An international research group, including investigators from the NIDDK’s IBD Genetics Consortium, has identified new genetic risk factors associated with ulcerative colitis (UC) through a genome-wide association study of over 1,000 people with UC compared to other individuals without the disease.
UC causes inflammation in the tissue lining the colon and rectum, which may result from abnormal immune responses within the intestines. Although UC shares some features with the other major form of IBD—Crohn’s disease—other characteristics are distinct. Genome-wide association studies in recent years have identified genetic factors that contribute to each of these forms of IBD. These studies have been particularly fruitful in terms of uncovering genetic regions associated with Crohn’s disease. In the current study, researchers intensified their efforts to identify additional genetic factors that increase susceptibility to UC.
To expand knowledge of genetic contributors to UC, researchers performed a genome-wide association study using DNA collected from individuals with or without UC who shared a similar ancestry, in order to minimize other genetic differences. With this method, they were able to identify chromosomal regions, as well as genes within some of those regions, that are associated with an increased risk of developing UC. Two chromosomal regions were linked for the first time to UC risk. Several genes located within or near these regions play a role in immune function and inflammation, and may contribute to disease susceptibility by altering these processes. Additional genetic factors previously implicated in UC and Crohn’s disease, including the immune system gene IL-23R, were also confirmed in this analysis. However, many genetic factors that had proven important for Crohn’s disease risk were not associated with susceptibility to UC, suggesting that the two forms of IBD have overlapping but unique genetic profiles.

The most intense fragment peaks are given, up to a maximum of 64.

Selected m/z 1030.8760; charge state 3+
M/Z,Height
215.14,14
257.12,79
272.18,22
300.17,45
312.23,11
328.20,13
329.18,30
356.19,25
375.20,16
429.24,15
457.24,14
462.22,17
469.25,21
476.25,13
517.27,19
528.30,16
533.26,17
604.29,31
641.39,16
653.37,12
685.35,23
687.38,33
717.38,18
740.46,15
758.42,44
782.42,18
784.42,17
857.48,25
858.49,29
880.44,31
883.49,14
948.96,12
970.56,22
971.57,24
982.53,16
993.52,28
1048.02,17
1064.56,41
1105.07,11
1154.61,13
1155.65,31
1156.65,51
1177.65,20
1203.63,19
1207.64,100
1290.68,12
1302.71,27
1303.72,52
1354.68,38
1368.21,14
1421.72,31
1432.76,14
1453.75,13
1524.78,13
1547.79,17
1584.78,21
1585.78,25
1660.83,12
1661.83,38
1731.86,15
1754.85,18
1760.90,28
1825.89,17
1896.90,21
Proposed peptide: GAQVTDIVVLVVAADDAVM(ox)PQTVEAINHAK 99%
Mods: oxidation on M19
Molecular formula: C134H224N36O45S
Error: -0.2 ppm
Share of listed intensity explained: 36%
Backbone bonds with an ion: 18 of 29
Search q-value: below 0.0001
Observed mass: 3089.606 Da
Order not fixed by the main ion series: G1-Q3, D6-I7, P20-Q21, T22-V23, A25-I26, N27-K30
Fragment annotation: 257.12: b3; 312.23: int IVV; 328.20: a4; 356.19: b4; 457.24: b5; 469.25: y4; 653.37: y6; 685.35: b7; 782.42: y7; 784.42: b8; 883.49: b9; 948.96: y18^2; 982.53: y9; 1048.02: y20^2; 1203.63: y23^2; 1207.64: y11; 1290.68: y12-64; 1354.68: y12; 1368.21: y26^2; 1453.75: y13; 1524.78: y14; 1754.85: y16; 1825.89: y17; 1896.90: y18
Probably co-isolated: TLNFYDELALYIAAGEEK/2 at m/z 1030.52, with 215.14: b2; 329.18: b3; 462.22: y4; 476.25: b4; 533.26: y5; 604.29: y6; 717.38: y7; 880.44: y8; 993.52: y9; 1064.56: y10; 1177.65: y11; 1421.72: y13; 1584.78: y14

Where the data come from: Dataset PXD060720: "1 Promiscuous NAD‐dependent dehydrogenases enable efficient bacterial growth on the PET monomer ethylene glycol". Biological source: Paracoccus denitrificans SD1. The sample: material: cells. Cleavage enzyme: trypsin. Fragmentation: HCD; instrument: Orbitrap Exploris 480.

The identification of genetic regions associated with increased susceptibility to UC has the potential to inform understanding of disease processes unique to this form of IBD. Additionally, this knowledge can provide targets for developing new, more personalized therapeutic and preemptive approaches to controlling this disease.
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